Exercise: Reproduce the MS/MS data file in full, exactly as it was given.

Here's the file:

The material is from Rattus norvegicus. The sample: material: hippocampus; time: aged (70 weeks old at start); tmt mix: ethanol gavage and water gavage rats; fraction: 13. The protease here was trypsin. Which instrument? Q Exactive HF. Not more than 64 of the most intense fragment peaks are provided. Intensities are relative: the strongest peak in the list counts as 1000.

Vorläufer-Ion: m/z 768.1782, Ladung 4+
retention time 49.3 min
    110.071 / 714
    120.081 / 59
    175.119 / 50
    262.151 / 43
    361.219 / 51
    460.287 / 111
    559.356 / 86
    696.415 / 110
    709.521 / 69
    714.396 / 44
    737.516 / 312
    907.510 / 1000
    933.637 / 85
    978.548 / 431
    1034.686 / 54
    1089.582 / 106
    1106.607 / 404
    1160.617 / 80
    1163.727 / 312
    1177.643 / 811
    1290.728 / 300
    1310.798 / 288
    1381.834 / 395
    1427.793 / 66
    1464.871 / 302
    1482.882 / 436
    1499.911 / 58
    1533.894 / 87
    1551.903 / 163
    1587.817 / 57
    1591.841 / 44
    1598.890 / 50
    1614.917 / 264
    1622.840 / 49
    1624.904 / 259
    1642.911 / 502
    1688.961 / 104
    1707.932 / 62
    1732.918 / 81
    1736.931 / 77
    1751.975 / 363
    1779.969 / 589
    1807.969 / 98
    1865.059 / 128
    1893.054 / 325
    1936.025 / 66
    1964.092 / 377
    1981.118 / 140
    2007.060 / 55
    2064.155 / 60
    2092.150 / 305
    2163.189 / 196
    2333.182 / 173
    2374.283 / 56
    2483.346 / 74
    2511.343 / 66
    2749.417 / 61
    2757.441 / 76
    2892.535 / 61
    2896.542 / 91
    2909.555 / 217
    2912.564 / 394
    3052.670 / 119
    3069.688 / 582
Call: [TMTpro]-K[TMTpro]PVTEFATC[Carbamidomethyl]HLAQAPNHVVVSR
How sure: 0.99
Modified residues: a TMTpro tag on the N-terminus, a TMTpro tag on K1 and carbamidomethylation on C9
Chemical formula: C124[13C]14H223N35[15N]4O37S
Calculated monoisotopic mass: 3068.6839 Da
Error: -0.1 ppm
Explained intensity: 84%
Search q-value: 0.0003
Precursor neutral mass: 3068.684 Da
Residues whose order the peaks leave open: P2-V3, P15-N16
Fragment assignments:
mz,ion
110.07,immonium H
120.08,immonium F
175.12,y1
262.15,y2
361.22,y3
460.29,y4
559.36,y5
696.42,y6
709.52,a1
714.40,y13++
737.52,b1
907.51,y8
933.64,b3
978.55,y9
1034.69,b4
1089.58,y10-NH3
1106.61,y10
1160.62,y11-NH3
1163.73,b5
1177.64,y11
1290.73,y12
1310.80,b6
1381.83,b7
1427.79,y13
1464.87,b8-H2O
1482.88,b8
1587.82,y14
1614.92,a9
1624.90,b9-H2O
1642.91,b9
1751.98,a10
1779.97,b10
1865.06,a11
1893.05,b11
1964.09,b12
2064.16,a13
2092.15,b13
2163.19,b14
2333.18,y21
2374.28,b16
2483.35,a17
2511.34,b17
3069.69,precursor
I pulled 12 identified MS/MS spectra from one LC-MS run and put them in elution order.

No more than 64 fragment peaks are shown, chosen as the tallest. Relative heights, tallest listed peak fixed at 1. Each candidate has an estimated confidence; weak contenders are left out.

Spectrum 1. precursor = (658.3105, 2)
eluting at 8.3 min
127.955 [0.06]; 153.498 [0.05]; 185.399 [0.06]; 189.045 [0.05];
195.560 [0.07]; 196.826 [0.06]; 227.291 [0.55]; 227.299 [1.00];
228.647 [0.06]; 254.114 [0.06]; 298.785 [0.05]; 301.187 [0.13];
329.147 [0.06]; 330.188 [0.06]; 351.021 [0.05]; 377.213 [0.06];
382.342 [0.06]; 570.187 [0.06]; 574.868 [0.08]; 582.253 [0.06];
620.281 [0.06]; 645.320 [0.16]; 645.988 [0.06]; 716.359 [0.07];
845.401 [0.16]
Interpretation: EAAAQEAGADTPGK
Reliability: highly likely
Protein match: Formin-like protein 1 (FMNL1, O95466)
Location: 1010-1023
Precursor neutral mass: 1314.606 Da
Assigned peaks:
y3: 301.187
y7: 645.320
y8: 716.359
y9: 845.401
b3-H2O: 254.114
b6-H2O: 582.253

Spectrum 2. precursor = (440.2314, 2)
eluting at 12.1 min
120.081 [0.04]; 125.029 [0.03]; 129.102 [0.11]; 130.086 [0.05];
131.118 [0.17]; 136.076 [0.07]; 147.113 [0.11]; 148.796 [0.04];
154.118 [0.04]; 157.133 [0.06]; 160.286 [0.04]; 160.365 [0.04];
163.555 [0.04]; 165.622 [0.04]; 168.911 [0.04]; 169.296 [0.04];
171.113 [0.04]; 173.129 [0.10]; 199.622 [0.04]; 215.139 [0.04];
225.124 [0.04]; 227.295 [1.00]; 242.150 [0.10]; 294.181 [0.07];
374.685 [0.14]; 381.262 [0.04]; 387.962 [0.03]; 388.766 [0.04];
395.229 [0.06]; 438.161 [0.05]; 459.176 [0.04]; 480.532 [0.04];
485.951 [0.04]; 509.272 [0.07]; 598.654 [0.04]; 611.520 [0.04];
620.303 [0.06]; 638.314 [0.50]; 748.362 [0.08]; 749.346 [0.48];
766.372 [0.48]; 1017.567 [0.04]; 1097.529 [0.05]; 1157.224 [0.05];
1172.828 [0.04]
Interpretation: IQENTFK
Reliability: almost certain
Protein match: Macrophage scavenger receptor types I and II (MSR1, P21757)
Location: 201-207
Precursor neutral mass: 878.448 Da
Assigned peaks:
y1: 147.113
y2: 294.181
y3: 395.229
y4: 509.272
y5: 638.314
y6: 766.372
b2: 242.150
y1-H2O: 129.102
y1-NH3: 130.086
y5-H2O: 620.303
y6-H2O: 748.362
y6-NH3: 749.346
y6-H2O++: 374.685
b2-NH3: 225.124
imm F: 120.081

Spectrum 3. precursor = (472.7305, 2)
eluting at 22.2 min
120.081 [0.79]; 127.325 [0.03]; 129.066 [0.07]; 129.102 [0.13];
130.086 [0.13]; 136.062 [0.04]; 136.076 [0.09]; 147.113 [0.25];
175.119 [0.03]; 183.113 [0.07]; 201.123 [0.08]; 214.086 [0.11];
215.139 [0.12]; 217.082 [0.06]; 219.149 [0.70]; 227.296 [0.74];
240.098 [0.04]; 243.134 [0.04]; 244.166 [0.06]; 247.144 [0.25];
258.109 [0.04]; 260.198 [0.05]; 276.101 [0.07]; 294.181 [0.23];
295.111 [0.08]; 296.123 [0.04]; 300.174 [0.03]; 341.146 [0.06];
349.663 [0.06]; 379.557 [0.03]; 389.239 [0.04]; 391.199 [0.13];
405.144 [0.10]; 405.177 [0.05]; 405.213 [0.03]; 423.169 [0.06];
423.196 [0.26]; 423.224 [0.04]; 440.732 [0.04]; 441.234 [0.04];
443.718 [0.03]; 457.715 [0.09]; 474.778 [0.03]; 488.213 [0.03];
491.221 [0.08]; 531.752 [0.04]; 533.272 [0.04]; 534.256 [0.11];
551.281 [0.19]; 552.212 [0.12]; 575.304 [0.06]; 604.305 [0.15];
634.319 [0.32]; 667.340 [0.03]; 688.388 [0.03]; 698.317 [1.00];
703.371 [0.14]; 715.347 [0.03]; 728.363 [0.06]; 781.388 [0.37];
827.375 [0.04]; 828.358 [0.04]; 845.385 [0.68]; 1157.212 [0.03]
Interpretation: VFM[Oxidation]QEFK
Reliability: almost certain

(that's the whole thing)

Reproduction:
The material is from Rattus norvegicus. The sample: material: hippocampus; time: aged (70 weeks old at start); tmt mix: ethanol gavage and water gavage rats; fraction: 13. The protease here was trypsin. Which instrument? Q Exactive HF. Not more than 64 of the most intense fragment peaks are provided. Intensities are relative: the strongest peak in the list counts as 1000.

Vorläufer-Ion: m/z 768.1782, Ladung 4+
retention time 49.3 min
    110.071 / 714
    120.081 / 59
    175.119 / 50
    262.151 / 43
    361.219 / 51
    460.287 / 111
    559.356 / 86
    696.415 / 110
    709.521 / 69
    714.396 / 44
    737.516 / 312
    907.510 / 1000
    933.637 / 85
    978.548 / 431
    1034.686 / 54
    1089.582 / 106
    1106.607 / 404
    1160.617 / 80
    1163.727 / 312
    1177.643 / 811
    1290.728 / 300
    1310.798 / 288
    1381.834 / 395
    1427.793 / 66
    1464.871 / 302
    1482.882 / 436
    1499.911 / 58
    1533.894 / 87
    1551.903 / 163
    1587.817 / 57
    1591.841 / 44
    1598.890 / 50
    1614.917 / 264
    1622.840 / 49
    1624.904 / 259
    1642.911 / 502
    1688.961 / 104
    1707.932 / 62
    1732.918 / 81
    1736.931 / 77
    1751.975 / 363
    1779.969 / 589
    1807.969 / 98
    1865.059 / 128
    1893.054 / 325
    1936.025 / 66
    1964.092 / 377
    1981.118 / 140
    2007.060 / 55
    2064.155 / 60
    2092.150 / 305
    2163.189 / 196
    2333.182 / 173
    2374.283 / 56
    2483.346 / 74
    2511.343 / 66
    2749.417 / 61
    2757.441 / 76
    2892.535 / 61
    2896.542 / 91
    2909.555 / 217
    2912.564 / 394
    3052.670 / 119
    3069.688 / 582
Call: [TMTpro]-K[TMTpro]PVTEFATC[Carbamidomethyl]HLAQAPNHVVVSR
How sure: 0.99
Modified residues: a TMTpro tag on the N-terminus, a TMTpro tag on K1 and carbamidomethylation on C9
Chemical formula: C124[13C]14H223N35[15N]4O37S
Calculated monoisotopic mass: 3068.6839 Da
Error: -0.1 ppm
Explained intensity: 84%
Search q-value: 0.0003
Precursor neutral mass: 3068.684 Da
Residues whose order the peaks leave open: P2-V3, P15-N16
Fragment assignments:
mz,ion
110.07,immonium H
120.08,immonium F
175.12,y1
262.15,y2
361.22,y3
460.29,y4
559.36,y5
696.42,y6
709.52,a1
714.40,y13++
737.52,b1
907.51,y8
933.64,b3
978.55,y9
1034.69,b4
1089.58,y10-NH3
1106.61,y10
1160.62,y11-NH3
1163.73,b5
1177.64,y11
1290.73,y12
1310.80,b6
1381.83,b7
1427.79,y13
1464.87,b8-H2O
1482.88,b8
1587.82,y14
1614.92,a9
1624.90,b9-H2O
1642.91,b9
1751.98,a10
1779.97,b10
1865.06,a11
1893.05,b11
1964.09,b12
2064.16,a13
2092.15,b13
2163.19,b14
2333.18,y21
2374.28,b16
2483.35,a17
2511.34,b17
3069.69,precursor
I pulled 12 identified MS/MS spectra from one LC-MS run and put them in elution order.

No more than 64 fragment peaks are shown, chosen as the tallest. Relative heights, tallest listed peak fixed at 1. Each candidate has an estimated confidence; weak contenders are left out.

Spectrum 1. precursor = (658.3105, 2)
eluting at 8.3 min
127.955 [0.06]; 153.498 [0.05]; 185.399 [0.06]; 189.045 [0.05];
195.560 [0.07]; 196.826 [0.06]; 227.291 [0.55]; 227.299 [1.00];
228.647 [0.06]; 254.114 [0.06]; 298.785 [0.05]; 301.187 [0.13];
329.147 [0.06]; 330.188 [0.06]; 351.021 [0.05]; 377.213 [0.06];
382.342 [0.06]; 570.187 [0.06]; 574.868 [0.08]; 582.253 [0.06];
620.281 [0.06]; 645.320 [0.16]; 645.988 [0.06]; 716.359 [0.07];
845.401 [0.16]
Interpretation: EAAAQEAGADTPGK
Reliability: highly likely
Protein match: Formin-like protein 1 (FMNL1, O95466)
Location: 1010-1023
Precursor neutral mass: 1314.606 Da
Assigned peaks:
y3: 301.187
y7: 645.320
y8: 716.359
y9: 845.401
b3-H2O: 254.114
b6-H2O: 582.253

Spectrum 2. precursor = (440.2314, 2)
eluting at 12.1 min
120.081 [0.04]; 125.029 [0.03]; 129.102 [0.11]; 130.086 [0.05];
131.118 [0.17]; 136.076 [0.07]; 147.113 [0.11]; 148.796 [0.04];
154.118 [0.04]; 157.133 [0.06]; 160.286 [0.04]; 160.365 [0.04];
163.555 [0.04]; 165.622 [0.04]; 168.911 [0.04]; 169.296 [0.04];
171.113 [0.04]; 173.129 [0.10]; 199.622 [0.04]; 215.139 [0.04];
225.124 [0.04]; 227.295 [1.00]; 242.150 [0.10]; 294.181 [0.07];
374.685 [0.14]; 381.262 [0.04]; 387.962 [0.03]; 388.766 [0.04];
395.229 [0.06]; 438.161 [0.05]; 459.176 [0.04]; 480.532 [0.04];
485.951 [0.04]; 509.272 [0.07]; 598.654 [0.04]; 611.520 [0.04];
620.303 [0.06]; 638.314 [0.50]; 748.362 [0.08]; 749.346 [0.48];
766.372 [0.48]; 1017.567 [0.04]; 1097.529 [0.05]; 1157.224 [0.05];
1172.828 [0.04]
Interpretation: IQENTFK
Reliability: almost certain
Protein match: Macrophage scavenger receptor types I and II (MSR1, P21757)
Location: 201-207
Precursor neutral mass: 878.448 Da
Assigned peaks:
y1: 147.113
y2: 294.181
y3: 395.229
y4: 509.272
y5: 638.314
y6: 766.372
b2: 242.150
y1-H2O: 129.102
y1-NH3: 130.086
y5-H2O: 620.303
y6-H2O: 748.362
y6-NH3: 749.346
y6-H2O++: 374.685
b2-NH3: 225.124
imm F: 120.081

Spectrum 3. precursor = (472.7305, 2)
eluting at 22.2 min
120.081 [0.79]; 127.325 [0.03]; 129.066 [0.07]; 129.102 [0.13];
130.086 [0.13]; 136.062 [0.04]; 136.076 [0.09]; 147.113 [0.25];
175.119 [0.03]; 183.113 [0.07]; 201.123 [0.08]; 214.086 [0.11];
215.139 [0.12]; 217.082 [0.06]; 219.149 [0.70]; 227.296 [0.74];
240.098 [0.04]; 243.134 [0.04]; 244.166 [0.06]; 247.144 [0.25];
258.109 [0.04]; 260.198 [0.05]; 276.101 [0.07]; 294.181 [0.23];
295.111 [0.08]; 296.123 [0.04]; 300.174 [0.03]; 341.146 [0.06];
349.663 [0.06]; 379.557 [0.03]; 389.239 [0.04]; 391.199 [0.13];
405.144 [0.10]; 405.177 [0.05]; 405.213 [0.03]; 423.169 [0.06];
423.196 [0.26]; 423.224 [0.04]; 440.732 [0.04]; 441.234 [0.04];
443.718 [0.03]; 457.715 [0.09]; 474.778 [0.03]; 488.213 [0.03];
491.221 [0.08]; 531.752 [0.04]; 533.272 [0.04]; 534.256 [0.11];
551.281 [0.19]; 552.212 [0.12]; 575.304 [0.06]; 604.305 [0.15];
634.319 [0.32]; 667.340 [0.03]; 688.388 [0.03]; 698.317 [1.00];
703.371 [0.14]; 715.347 [0.03]; 728.363 [0.06]; 781.388 [0.37];
827.375 [0.04]; 828.358 [0.04]; 845.385 [0.68]; 1157.212 [0.03]
Interpretation: VFM[Oxidation]QEFK
Reliability: almost certain